My wife is 4 months prego. I just canceled my lawn treatment service for the '07 season.
The lawn was devastated by grubbs and weeds in 05 because the previous owner had abandoned the house. We had great success in bringing back our lawn during the 06 season.
I feel very good about how far back the lawn has come in just one season and would like any advice on what can be done SAFELY this season while my wife is pregnant.
I'm sure I'll need to treat for crabgrass and grubbs again. We dropped lime last year to hold the PH as we have two dogs in the back yard (one female).
So my question boils down to, what is and is not safe to use for pesticides and weed treatment if my wife is pregnant?
The best defense against weeds is a dense lawn cut at the proper height. Proper watering and a sound fertilization program will go a long way to preventing weeds, especially crab grass. Crab grass is way over hyped by the big lawn care companies. Crab grass can not germinate in a dense lawn cut at the proper height. Crab grass likes a low density lawn, compacted, poorly drained soil and hot conditions. Aerate your lawn, water properly, use a sound fertilization program & you do not need to use the pre-emergence herbicides.
Grubs can be controled with nematodes. these are small bodied, living creatures that can penetrate the grub's body and feed there. They will lay their eggs in the grub's body for their young to enjoy. Nematodes are as effective as the insecticides on the market. Just follow directions, nemetodes need to be well watered in (just as an insecticide) and applied when grubs move up into your lawn's root zone and soil is warm.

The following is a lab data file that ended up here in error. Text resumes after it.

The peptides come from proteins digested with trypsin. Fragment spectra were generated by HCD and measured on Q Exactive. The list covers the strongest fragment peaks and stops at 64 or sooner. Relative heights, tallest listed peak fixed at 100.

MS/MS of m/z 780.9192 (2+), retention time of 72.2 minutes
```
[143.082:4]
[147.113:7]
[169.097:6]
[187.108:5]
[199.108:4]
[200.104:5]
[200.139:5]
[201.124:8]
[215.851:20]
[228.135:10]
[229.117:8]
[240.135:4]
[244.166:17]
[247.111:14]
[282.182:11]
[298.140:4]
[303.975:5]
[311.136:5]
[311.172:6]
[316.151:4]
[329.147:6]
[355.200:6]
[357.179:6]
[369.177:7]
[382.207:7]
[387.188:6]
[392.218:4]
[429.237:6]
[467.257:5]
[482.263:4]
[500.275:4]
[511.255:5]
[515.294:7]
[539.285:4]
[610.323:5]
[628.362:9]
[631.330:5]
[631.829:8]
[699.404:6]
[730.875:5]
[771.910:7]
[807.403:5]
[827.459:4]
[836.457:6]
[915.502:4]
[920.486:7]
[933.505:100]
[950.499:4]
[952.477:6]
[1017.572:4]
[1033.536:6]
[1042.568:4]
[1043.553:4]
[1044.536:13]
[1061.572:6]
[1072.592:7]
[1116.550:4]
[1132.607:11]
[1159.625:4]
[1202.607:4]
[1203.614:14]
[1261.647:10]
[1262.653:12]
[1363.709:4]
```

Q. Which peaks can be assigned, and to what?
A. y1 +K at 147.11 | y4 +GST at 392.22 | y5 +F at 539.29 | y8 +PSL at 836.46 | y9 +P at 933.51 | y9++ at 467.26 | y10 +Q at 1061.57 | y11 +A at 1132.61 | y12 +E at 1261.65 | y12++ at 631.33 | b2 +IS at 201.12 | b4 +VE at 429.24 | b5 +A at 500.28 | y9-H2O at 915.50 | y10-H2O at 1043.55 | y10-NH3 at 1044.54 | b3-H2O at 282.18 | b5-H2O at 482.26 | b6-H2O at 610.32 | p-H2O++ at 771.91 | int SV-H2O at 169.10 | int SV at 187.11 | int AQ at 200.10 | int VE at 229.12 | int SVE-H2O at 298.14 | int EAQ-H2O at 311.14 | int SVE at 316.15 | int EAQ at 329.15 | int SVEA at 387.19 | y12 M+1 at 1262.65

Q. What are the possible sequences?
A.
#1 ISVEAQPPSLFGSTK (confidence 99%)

There is concern some products may be harmful to humans, beneficial insects, wildlife, and pets. This is not necessarily true however. With proper use and common sense precautions, lawncare products are quite safe. That being said, organic lawncare does have some benefits over traditional lawn care.
The fastest way is to stop using chemical fertilizers. Stop spraying for insects. Mow your lawn at the highest level possible for the type of grass you have, leave your lawn clippings on the ground, aerate your soil periodically, and apply organic fertilizers that are protein based. you can also add a thin layer of compost (top dressing) every 4 — 5 years. Compost is not a fertilizer, but a soil amendment that improves microbe activity. That is pretty much the gist of organic lawncare.
As long as she's not rolling around in the grass after you treat it,then there's really nothing to worry about. when it's getting done,make sure wifey isn't around.
Or go organic.
Keep her out of the yard. problem solved.
on a serious note I dont think it will be a proble to keep doing what you did last year…. that is unless she is eating the grass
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